Monday, February 4, 2019

Painting Shiny Metal: Rembrandt and Wootton

I recently wrote here about British artist/illustrator Frank Wootton (1914-1998) who was skilled at depicting light, shade and reflections on shiny metallic surfaces. Doing this convincingly requires skill and especially experience.

Just for fun, below I present some images by Wootton along with a few by Rembrandt who also was no slouch when it came to metal.

The Wootton images are photos of details of paintings I saw in the Royal Air Force Museum at Hendon, just north of London. Lighting conditions were poor, and protective material affected color and allowed reflections, so keep in mind that what you're viewing is an approximation.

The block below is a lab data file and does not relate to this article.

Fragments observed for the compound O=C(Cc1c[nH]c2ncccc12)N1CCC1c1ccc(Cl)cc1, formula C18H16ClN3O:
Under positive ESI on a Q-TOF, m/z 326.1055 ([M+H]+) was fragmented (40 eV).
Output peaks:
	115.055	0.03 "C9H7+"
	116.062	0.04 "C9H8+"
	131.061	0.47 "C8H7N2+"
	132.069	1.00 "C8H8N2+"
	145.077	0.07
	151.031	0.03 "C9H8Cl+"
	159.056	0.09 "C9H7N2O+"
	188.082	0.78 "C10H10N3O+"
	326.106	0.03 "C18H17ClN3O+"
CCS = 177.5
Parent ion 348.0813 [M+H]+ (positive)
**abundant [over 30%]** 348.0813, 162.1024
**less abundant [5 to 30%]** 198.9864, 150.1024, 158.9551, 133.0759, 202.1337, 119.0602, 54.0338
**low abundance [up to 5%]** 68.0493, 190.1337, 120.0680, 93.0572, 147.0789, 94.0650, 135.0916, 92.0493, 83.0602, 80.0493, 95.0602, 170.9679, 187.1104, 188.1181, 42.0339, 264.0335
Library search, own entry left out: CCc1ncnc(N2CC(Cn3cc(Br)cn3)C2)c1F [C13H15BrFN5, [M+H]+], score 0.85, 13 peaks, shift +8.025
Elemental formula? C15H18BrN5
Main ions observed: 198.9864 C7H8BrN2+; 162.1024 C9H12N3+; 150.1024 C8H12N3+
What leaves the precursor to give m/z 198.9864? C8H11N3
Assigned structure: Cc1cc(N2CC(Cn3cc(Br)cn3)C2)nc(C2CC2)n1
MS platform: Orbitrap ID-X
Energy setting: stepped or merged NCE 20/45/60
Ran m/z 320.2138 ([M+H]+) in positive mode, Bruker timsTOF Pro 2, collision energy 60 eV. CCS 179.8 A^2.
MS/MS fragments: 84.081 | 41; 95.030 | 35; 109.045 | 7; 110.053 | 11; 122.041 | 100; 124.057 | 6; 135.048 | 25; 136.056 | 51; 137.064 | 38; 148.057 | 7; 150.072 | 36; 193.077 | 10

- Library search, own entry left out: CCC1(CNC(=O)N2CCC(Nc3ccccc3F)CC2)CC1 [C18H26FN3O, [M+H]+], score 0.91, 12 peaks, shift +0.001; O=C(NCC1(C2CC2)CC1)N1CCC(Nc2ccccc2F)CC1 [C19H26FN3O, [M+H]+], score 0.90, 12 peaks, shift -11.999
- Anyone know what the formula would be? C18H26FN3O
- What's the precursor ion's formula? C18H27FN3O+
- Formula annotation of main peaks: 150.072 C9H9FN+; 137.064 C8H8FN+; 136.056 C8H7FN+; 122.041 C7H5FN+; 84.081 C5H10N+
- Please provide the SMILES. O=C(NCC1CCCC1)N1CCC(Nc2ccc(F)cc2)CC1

Man with the Golden Helmet - c.1650 (detail)
Note how Rembrandt deals with the effect of light on warm gold and cool steel.

Man in Armor - 1655
Here he deals with steel.  I'm not sure if the painting has been cleaned and colors are original or if the yellow hue is due to old varnish.

Old Man in Military Costume - 1630-31
An earlier painting, but one I find particularly impressive because he depicts brushed steel convincingly.

April Morning, France, 1918 - 1982 (detail)
This is a tiny part of a much larger Wootton painting and might be close to actual size when viewed on a desktop computer screen.  The aircraft is a Sopwith Camel with metal at the forward part of the fuselage.  Note how he shows reflections.  Also the effect of light on the gunsight in front of the cockpit windscreen.

Harts Over the Himalayas - c. 1967 (detail)
The darker zone is actually a shadow of Yr. Loyal Blogger on the protective glass or plastic.  The forward metaled area reflects the sky, the upper wing and the mountainous terrain below.

1 comment:

Hels said...

I don't know Wootton but I do know Rembrandt. He was no slouch when it came to painting anything, including metal.